It’s important to give a limited and low-stakes choice – letting them pick their pyjamas, or a story to read before bed. Maybe just a choice between two things, to keep things calm.
It’s enough to give them a sense of importance and control over their situation, which can ease frustration and maintain their involvement.
5. Stories, lights out and leaving the room
Once you’ve had a story and cuddle, it’s time for the lights to go off. If you use a nightlight, add it to the routine here.
Now – this is the tough choice: do you stay or do you go?
Chances are, your toddler still needs your presence to fall asleep. It could take 15 minutes, it could take an hour. It can be really hard getting them down when they can’t be without you.
Like everything, this one’s up to you and how you want to parent. There’s no wrong answer.
Do what feels right. If you feel like they need you there, stay. If you feel you can gradually wean them off your presence at bedtime, then try it out – leave after saying goodnight, and try to lengthen your response time each time they call you back.
It’s all about finding what works for you.
Why does my toddler’s sleep pattern always change?
You might be aware of terms like "sleep regression" and "leaps".
Leaps are developmental and occur mostly in infancy.
They coincide with learning new skills – like processing language and adapting to the changes in body and mind – typically becoming less frequent and less predictable as children emerge from infancy into toddlerhood.
Sleep regression can appear in conjunction with a leap. Night-time waking, difficulty settling and even flat out refusal to go to bed, with new (and very emotional!) behaviours are just some of the ways a leap can manifest at bedtime.
Leaps are normal and by their nature, short-lived.
But sleep regression can also happen when routines change, if there’s a source of stress or if the environment changes dramatically.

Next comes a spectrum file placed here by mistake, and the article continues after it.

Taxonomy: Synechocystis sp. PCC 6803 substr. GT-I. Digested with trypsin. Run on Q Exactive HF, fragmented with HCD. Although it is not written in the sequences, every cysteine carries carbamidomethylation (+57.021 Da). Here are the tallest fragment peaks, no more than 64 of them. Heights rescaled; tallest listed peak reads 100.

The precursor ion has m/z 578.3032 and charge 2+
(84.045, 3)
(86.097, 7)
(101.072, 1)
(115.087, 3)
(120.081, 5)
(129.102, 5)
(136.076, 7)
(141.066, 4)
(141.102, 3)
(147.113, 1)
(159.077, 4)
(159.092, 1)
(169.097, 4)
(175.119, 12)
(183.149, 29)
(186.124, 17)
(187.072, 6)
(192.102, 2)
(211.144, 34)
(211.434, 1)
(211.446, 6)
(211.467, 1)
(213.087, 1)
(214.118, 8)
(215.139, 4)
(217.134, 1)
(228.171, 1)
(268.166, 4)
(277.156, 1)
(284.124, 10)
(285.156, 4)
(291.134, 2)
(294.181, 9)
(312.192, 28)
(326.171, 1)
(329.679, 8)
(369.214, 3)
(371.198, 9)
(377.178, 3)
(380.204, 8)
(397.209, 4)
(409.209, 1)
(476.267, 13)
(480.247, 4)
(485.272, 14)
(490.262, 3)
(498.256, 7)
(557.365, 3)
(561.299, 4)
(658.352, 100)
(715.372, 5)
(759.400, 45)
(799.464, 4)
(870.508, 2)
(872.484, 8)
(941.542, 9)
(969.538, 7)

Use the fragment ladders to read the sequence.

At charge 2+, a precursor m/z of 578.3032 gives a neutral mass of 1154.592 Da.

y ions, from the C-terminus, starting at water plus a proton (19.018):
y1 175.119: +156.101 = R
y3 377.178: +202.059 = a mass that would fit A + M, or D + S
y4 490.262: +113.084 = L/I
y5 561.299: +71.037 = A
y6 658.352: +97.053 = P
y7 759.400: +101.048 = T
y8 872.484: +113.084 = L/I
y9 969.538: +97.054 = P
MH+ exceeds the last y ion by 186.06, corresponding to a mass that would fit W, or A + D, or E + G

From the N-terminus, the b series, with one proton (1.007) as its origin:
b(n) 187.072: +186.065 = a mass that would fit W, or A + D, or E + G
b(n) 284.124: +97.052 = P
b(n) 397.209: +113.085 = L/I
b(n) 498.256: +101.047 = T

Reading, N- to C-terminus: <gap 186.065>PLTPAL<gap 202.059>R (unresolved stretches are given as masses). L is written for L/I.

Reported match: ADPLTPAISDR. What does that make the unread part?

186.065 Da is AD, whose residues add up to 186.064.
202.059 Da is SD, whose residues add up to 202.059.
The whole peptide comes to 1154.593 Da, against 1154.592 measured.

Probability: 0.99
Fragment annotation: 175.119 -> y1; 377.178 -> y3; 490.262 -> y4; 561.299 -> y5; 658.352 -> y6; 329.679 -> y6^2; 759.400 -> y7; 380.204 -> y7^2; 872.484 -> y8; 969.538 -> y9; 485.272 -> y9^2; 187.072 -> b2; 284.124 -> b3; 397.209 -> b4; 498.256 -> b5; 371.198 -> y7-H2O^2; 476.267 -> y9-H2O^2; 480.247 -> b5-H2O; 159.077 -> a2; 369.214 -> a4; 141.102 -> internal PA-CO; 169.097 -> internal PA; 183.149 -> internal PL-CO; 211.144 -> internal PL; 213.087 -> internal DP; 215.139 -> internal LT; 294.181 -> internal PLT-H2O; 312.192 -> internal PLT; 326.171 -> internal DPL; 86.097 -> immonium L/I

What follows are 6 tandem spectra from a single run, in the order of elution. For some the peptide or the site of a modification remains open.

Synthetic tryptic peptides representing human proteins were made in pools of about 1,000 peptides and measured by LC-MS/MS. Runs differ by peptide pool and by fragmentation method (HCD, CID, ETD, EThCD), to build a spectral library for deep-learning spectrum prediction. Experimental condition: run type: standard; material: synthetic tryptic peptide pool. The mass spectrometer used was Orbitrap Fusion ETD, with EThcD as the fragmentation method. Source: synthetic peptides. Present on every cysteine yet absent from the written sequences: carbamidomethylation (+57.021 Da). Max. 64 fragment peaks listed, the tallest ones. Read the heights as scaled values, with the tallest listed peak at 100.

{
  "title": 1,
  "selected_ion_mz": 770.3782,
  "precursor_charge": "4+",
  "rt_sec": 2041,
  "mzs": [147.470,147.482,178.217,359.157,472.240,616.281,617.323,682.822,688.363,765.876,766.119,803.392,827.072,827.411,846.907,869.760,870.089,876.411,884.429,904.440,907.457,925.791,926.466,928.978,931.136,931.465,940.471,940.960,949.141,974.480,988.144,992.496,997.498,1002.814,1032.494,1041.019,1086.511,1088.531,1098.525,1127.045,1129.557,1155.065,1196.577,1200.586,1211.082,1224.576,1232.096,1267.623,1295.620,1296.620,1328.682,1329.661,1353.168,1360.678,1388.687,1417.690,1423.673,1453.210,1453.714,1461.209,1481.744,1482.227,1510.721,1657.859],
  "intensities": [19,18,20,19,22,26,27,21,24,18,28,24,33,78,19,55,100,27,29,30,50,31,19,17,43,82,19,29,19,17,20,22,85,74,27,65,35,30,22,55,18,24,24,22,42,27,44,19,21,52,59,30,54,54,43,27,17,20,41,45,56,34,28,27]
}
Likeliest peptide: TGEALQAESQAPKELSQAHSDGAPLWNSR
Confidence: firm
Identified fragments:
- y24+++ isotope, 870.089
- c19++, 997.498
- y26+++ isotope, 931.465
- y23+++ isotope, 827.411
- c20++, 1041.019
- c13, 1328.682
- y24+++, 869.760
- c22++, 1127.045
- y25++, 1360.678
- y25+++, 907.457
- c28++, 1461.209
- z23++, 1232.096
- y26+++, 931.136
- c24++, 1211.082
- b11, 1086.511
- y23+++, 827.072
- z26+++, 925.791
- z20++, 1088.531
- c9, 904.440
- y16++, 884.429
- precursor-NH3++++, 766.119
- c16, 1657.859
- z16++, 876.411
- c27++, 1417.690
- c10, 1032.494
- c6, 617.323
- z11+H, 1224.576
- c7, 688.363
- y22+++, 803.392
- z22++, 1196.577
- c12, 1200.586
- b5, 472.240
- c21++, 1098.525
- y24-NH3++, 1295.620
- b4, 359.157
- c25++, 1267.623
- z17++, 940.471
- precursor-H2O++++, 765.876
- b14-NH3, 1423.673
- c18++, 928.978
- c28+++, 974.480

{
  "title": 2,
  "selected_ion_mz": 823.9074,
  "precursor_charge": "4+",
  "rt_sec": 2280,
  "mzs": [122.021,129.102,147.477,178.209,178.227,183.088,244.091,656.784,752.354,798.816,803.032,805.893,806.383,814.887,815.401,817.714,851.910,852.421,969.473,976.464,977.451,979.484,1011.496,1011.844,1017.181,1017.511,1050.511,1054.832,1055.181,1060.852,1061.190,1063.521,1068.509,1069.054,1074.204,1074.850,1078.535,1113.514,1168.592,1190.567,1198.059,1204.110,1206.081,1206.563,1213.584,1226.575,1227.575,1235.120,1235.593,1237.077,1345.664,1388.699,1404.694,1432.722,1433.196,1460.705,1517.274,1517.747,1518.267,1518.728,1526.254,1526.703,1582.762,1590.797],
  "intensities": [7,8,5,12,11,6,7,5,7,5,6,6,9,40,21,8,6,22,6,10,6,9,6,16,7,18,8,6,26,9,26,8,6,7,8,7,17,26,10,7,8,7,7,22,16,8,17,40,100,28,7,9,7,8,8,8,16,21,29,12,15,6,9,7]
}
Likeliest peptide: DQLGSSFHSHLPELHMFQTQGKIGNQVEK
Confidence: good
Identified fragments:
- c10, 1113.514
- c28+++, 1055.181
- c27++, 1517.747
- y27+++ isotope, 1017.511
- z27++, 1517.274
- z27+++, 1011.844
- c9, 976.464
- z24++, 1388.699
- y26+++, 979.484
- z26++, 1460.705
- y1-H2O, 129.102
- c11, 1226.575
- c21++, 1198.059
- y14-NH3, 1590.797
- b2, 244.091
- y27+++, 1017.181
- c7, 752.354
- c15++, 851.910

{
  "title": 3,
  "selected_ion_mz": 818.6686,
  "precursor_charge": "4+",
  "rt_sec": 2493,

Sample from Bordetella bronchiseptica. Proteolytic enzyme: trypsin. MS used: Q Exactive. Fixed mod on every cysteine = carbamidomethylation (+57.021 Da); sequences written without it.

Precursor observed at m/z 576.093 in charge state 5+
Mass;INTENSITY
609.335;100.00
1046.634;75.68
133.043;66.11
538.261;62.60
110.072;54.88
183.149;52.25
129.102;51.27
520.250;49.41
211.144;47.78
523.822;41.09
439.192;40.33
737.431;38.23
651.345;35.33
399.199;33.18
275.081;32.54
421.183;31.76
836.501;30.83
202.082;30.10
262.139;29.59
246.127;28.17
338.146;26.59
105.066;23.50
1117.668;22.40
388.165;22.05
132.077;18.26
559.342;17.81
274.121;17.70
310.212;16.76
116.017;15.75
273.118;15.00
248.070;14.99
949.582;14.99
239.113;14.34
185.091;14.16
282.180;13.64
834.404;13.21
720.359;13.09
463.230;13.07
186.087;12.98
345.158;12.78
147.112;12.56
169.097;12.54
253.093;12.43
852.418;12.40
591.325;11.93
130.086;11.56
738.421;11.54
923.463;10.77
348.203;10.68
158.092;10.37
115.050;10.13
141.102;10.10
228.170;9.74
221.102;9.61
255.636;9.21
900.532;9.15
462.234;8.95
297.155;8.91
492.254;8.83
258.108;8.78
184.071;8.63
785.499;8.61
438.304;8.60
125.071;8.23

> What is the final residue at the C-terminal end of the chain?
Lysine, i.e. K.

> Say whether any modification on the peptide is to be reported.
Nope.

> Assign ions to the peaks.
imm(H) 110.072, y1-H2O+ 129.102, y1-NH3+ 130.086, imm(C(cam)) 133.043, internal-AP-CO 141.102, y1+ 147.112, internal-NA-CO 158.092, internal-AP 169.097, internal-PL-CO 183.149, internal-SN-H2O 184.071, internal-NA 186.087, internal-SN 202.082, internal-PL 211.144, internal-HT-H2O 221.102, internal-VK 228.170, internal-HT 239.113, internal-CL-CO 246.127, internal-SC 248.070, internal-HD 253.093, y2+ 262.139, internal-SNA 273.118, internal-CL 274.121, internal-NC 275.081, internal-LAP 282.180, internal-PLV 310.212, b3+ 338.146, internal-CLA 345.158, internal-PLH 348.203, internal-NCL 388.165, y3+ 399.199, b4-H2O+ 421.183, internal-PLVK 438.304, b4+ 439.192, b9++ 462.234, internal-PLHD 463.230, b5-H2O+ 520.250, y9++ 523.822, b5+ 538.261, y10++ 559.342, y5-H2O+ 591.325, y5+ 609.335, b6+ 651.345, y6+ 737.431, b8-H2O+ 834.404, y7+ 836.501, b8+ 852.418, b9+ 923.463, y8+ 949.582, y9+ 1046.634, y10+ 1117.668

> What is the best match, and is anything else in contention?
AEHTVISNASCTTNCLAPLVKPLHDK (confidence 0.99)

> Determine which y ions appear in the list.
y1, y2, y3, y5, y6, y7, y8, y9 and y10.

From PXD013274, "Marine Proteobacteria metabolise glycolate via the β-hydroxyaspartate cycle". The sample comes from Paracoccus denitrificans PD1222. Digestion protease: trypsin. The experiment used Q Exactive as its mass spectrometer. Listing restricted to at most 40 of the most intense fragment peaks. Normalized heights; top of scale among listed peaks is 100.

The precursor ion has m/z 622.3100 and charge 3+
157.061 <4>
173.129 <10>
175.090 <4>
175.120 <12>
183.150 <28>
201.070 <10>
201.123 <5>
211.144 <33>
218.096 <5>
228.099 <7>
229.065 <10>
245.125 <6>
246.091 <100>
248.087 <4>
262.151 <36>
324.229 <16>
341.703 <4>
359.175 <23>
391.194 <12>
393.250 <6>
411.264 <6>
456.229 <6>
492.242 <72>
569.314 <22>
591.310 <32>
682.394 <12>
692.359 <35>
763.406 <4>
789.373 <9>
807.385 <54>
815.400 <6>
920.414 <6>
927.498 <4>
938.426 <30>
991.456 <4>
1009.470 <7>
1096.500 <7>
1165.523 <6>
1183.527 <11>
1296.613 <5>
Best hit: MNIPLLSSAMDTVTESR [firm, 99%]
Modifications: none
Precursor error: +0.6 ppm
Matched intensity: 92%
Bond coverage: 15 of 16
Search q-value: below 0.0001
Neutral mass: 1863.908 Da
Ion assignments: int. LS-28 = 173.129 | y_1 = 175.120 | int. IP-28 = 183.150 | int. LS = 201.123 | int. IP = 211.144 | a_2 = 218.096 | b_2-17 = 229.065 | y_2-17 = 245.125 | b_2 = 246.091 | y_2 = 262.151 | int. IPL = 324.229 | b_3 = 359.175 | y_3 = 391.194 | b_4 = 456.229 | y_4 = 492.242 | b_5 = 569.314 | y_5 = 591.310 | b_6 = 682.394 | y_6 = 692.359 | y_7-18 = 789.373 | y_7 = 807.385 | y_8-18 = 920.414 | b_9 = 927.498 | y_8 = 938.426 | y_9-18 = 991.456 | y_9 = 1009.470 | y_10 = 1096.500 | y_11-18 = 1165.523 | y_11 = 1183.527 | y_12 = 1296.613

This can be hard to pinpoint, especially with non-verbal children – but can be helped with comfort and gently easing into new routines.
This is a longer process, even though children readily adopt habits quicker than adults.
Does it matter what time toddlers go to bed?
Well, yes and no. Studies show that late bedtimes and late waking can have negative health effects, regardless of sleep duration. But these are geared towards older children and adolescents, where things like screen time and social schedules are a bigger factor.
In toddlers, bedtime can become almost self-setting.
Behaviour can range anywhere from grumpy to wild when a toddler is tired, and that’s the cue to trigger the bedtime routine.
In some toddlers, that time will be 6pm, pretty much every night. In others, it’ll be later or, depending on the activities that day, it might not even arise. Having a framework in place is helpful, even if your timing isn’t always exactly the same.
How can you change toddler bedtime routines?
Routines can be changed, but it takes patience. If yours isn’t working for the whole family right now, then anything you do to adjust it has to be small and incremental. A drastic change can be worrying for toddlers, and that will impact sleep negatively.
For example, if you want to help them go to bed an hour earlier, then change nothing in your routine except for the winddown and bedtime – and then only do it by 15 minutes at a time, over a couple of weeks or so.
This can be really tricky over the summer months, when the sun’s still out way past bedtime.
We’ll be covering seasonal sleep changes and how to tackle them in an upcoming blog post.
How can I make my toddler’s bedroom more comfortable?
We’ve developed a resource on how to help your child sleep in their own bedroom, which includes tips for creating a comfortable and secure environment that your little one will love to fall asleep in.
We talk about super comfortable kids bedding, fun decoration ideas and giving them a space they can call their own.
And if you’re looking for kids bedroom inspiration – get it from Pea.